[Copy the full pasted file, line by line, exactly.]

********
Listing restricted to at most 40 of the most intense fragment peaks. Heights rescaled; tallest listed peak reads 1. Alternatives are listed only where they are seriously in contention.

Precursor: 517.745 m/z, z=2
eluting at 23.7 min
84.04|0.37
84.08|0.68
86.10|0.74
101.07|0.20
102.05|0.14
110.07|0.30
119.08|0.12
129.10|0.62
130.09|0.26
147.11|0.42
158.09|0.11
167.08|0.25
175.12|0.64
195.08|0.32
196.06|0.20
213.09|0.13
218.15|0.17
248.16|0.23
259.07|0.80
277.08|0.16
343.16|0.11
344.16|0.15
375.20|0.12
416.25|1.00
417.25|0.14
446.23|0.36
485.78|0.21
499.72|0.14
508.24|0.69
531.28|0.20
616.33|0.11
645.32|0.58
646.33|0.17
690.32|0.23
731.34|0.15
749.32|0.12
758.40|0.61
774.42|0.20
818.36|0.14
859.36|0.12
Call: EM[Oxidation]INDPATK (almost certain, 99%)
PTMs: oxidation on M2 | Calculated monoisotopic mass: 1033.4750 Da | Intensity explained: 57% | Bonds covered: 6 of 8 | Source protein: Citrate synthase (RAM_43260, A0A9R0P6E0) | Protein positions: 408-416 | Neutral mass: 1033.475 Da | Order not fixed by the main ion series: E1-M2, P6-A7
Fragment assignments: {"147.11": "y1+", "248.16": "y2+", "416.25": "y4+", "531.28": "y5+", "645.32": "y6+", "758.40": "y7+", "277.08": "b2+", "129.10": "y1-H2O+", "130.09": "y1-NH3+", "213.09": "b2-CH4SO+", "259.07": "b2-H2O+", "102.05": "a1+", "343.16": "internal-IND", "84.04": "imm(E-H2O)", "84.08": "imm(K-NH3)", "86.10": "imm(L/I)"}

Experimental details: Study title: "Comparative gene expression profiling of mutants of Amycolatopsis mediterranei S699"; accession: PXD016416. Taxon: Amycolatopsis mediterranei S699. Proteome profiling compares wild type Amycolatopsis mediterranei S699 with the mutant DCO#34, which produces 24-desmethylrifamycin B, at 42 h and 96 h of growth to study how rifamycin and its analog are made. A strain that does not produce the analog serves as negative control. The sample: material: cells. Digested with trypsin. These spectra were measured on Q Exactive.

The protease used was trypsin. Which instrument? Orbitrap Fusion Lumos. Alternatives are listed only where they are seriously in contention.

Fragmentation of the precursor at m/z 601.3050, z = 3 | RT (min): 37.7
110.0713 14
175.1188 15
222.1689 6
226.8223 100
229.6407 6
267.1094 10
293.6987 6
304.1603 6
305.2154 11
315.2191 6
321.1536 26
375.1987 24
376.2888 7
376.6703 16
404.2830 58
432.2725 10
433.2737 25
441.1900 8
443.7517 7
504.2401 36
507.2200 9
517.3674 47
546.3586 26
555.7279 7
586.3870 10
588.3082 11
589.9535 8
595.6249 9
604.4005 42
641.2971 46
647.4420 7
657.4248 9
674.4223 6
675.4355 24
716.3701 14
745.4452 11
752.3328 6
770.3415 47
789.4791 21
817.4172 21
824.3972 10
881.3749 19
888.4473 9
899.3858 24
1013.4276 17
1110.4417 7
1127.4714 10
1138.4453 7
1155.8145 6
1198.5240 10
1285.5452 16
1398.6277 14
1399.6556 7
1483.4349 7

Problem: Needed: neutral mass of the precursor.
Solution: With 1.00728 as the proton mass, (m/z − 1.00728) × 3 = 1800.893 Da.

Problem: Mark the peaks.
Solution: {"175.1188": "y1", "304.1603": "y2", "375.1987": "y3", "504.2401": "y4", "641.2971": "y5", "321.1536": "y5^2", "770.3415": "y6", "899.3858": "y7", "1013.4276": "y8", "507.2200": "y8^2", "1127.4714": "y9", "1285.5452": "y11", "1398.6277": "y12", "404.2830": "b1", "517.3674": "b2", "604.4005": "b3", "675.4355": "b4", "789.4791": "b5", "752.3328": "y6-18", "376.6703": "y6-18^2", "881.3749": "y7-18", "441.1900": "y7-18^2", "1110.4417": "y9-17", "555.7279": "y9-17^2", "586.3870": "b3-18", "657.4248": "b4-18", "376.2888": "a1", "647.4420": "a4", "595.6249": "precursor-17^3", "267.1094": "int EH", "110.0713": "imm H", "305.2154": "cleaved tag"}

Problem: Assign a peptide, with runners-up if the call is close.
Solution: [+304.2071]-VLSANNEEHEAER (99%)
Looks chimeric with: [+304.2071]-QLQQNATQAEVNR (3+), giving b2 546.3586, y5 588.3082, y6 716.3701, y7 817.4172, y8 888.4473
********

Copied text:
Listing restricted to at most 40 of the most intense fragment peaks. Heights rescaled; tallest listed peak reads 1. Alternatives are listed only where they are seriously in contention.

Precursor: 517.745 m/z, z=2
eluting at 23.7 min
84.04|0.37
84.08|0.68
86.10|0.74
101.07|0.20
102.05|0.14
110.07|0.30
119.08|0.12
129.10|0.62
130.09|0.26
147.11|0.42
158.09|0.11
167.08|0.25
175.12|0.64
195.08|0.32
196.06|0.20
213.09|0.13
218.15|0.17
248.16|0.23
259.07|0.80
277.08|0.16
343.16|0.11
344.16|0.15
375.20|0.12
416.25|1.00
417.25|0.14
446.23|0.36
485.78|0.21
499.72|0.14
508.24|0.69
531.28|0.20
616.33|0.11
645.32|0.58
646.33|0.17
690.32|0.23
731.34|0.15
749.32|0.12
758.40|0.61
774.42|0.20
818.36|0.14
859.36|0.12
Call: EM[Oxidation]INDPATK (almost certain, 99%)
PTMs: oxidation on M2 | Calculated monoisotopic mass: 1033.4750 Da | Intensity explained: 57% | Bonds covered: 6 of 8 | Source protein: Citrate synthase (RAM_43260, A0A9R0P6E0) | Protein positions: 408-416 | Neutral mass: 1033.475 Da | Order not fixed by the main ion series: E1-M2, P6-A7
Fragment assignments: {"147.11": "y1+", "248.16": "y2+", "416.25": "y4+", "531.28": "y5+", "645.32": "y6+", "758.40": "y7+", "277.08": "b2+", "129.10": "y1-H2O+", "130.09": "y1-NH3+", "213.09": "b2-CH4SO+", "259.07": "b2-H2O+", "102.05": "a1+", "343.16": "internal-IND", "84.04": "imm(E-H2O)", "84.08": "imm(K-NH3)", "86.10": "imm(L/I)"}

Experimental details: Study title: "Comparative gene expression profiling of mutants of Amycolatopsis mediterranei S699"; accession: PXD016416. Taxon: Amycolatopsis mediterranei S699. Proteome profiling compares wild type Amycolatopsis mediterranei S699 with the mutant DCO#34, which produces 24-desmethylrifamycin B, at 42 h and 96 h of growth to study how rifamycin and its analog are made. A strain that does not produce the analog serves as negative control. The sample: material: cells. Digested with trypsin. These spectra were measured on Q Exactive.

The protease used was trypsin. Which instrument? Orbitrap Fusion Lumos. Alternatives are listed only where they are seriously in contention.

Fragmentation of the precursor at m/z 601.3050, z = 3 | RT (min): 37.7
110.0713 14
175.1188 15
222.1689 6
226.8223 100
229.6407 6
267.1094 10
293.6987 6
304.1603 6
305.2154 11
315.2191 6
321.1536 26
375.1987 24
376.2888 7
376.6703 16
404.2830 58
432.2725 10
433.2737 25
441.1900 8
443.7517 7
504.2401 36
507.2200 9
517.3674 47
546.3586 26
555.7279 7
586.3870 10
588.3082 11
589.9535 8
595.6249 9
604.4005 42
641.2971 46
647.4420 7
657.4248 9
674.4223 6
675.4355 24
716.3701 14
745.4452 11
752.3328 6
770.3415 47
789.4791 21
817.4172 21
824.3972 10
881.3749 19
888.4473 9
899.3858 24
1013.4276 17
1110.4417 7
1127.4714 10
1138.4453 7
1155.8145 6
1198.5240 10
1285.5452 16
1398.6277 14
1399.6556 7
1483.4349 7

Problem: Needed: neutral mass of the precursor.
Solution: With 1.00728 as the proton mass, (m/z − 1.00728) × 3 = 1800.893 Da.

Problem: Mark the peaks.
Solution: {"175.1188": "y1", "304.1603": "y2", "375.1987": "y3", "504.2401": "y4", "641.2971": "y5", "321.1536": "y5^2", "770.3415": "y6", "899.3858": "y7", "1013.4276": "y8", "507.2200": "y8^2", "1127.4714": "y9", "1285.5452": "y11", "1398.6277": "y12", "404.2830": "b1", "517.3674": "b2", "604.4005": "b3", "675.4355": "b4", "789.4791": "b5", "752.3328": "y6-18", "376.6703": "y6-18^2", "881.3749": "y7-18", "441.1900": "y7-18^2", "1110.4417": "y9-17", "555.7279": "y9-17^2", "586.3870": "b3-18", "657.4248": "b4-18", "376.2888": "a1", "647.4420": "a4", "595.6249": "precursor-17^3", "267.1094": "int EH", "110.0713": "imm H", "305.2154": "cleaved tag"}

Problem: Assign a peptide, with runners-up if the call is close.
Solution: [+304.2071]-VLSANNEEHEAER (99%)
Looks chimeric with: [+304.2071]-QLQQNATQAEVNR (3+), giving b2 546.3586, y5 588.3082, y6 716.3701, y7 817.4172, y8 888.4473